Saturday, June 12, 2010

Firefly: Still Flying: Celebration of Joss Whedon’s Acclaimed TV Series by Joss Whedon

Written by Pirata Hermosa

On the heels of his incredibly successful Buffy the Vampire television series, Joss Whedon introduced another creation called Firefly. With everyone expecting another smash hit from the mastermind, it was a complete shock to many that his new show, which was a cross between a western and science fiction, was not only canceled in its first season, but before all of the episodes had even aired. And it’s even more shocking because it has such a rabid fan base that has not only kept the stories alive for the last eight years, but it also pressured the film industry to make a major motion picture based on the show called Serenity.

But if you’re reading this review, you should already know that. And if you’re even considering reading this book, then you must be a fan of the show. If you haven’t even heard of the television show, then this book is not for you.

There have been two previous companion books released dealing with more specific details of the show, while this is more along the lines of what you might learn if you went to a science-fiction convention. There are a lot of comments about on-set hi-jinks, how much the fans have meant to them, and what it was like to be part of something that has had such longevity.

A number of the sections are broken down by the specific characters on the show. Each character has several stills from the show along with quotes from the actors about their character. All of these are taken from either website interviews or transcribed from what they said during any number of sci-fi conventions. Having been to a number of conventions myself, it was easy to picture them on stage and even imagine myself being at one of the Firefly conventions. It does make for an interesting read for that reason, but a lot of the uniqueness would probably be lost on someone who can’t pull from that similar experience.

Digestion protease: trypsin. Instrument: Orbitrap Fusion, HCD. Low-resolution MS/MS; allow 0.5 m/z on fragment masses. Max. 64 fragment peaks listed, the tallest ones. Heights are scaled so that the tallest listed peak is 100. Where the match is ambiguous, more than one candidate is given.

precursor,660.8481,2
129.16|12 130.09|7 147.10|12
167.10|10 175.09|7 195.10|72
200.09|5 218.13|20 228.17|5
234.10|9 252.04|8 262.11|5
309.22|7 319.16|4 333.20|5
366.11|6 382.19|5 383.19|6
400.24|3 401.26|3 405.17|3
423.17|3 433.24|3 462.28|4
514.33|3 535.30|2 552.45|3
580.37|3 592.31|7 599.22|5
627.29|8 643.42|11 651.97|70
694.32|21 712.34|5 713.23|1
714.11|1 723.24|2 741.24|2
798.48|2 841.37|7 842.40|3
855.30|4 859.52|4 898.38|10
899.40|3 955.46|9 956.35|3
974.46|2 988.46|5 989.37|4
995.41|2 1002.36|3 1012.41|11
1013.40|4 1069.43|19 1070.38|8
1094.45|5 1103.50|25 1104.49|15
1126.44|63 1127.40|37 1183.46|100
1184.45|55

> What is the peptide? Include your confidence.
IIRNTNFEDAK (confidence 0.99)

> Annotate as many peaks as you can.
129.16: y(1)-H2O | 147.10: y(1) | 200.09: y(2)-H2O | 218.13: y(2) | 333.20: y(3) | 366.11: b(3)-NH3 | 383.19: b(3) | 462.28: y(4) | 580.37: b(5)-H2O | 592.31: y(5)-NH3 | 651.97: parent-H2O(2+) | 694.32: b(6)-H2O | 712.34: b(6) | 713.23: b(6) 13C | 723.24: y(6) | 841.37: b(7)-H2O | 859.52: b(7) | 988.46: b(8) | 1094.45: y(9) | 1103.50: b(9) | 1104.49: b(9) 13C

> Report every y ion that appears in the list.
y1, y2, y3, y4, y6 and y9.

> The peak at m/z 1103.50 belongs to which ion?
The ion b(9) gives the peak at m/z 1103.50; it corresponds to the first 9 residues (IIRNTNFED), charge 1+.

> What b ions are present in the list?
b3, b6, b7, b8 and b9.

The book is filled with photos from the show. Not only are the actors featured in these photos, but a lot of the props, sets and CG animation as well. There is a section showing various hand-held weapons, what they are really made of, and where the ideas came from. There is a section on the wardrobe of the cast showing various photos as well as the preliminary drawings. And of course, you can’t forget the drawings, models and animations of the space ships themselves.

There are also four new pieces of fiction from former writers of the show in the book:

“What Holds Us Down” is a very short story about Kaylee and Wash as they try to steal parts from a junkyard to fix Serenity, but find themselves being hunted down as Kaylee tries frantically to fix another ship and escape.

“Fun with Dick and Jayne” is two cartoons comparing the old Dick and Jane books we all read as children but substituted with a sick and violent Jayne from the show.

"Crystal” is another short story about River as she walks around Serenity telling the crew members what will happen to them in the future, but mostly how each will die.

“Take the Sky” is a look into the far future when Mal is old and he receives a message from Zoe that Jayne has died. It also gives a brief and sad look of what happened to the crew and where they are, just before Mal decides to do something that will once again alter the course of his life.

There is a lot of interesting material to read and experience in the book, but with a lot of the comments coming directly from conventions and entire sections dealing with the convention experience and what endeavors the current fan base is still involved in today, this is obviously a book dedicated to the fans. Certainly not a difficult book to read, but one that only true fans will understand and enjoy.

Article first published as Book Review: Firefly: Still Flying: Celebration of Joss Whedon's Acclaimed TV Series by Joss Whedon on Blogcritics.

THE KARATE KID (2010) Loses Too Many Battles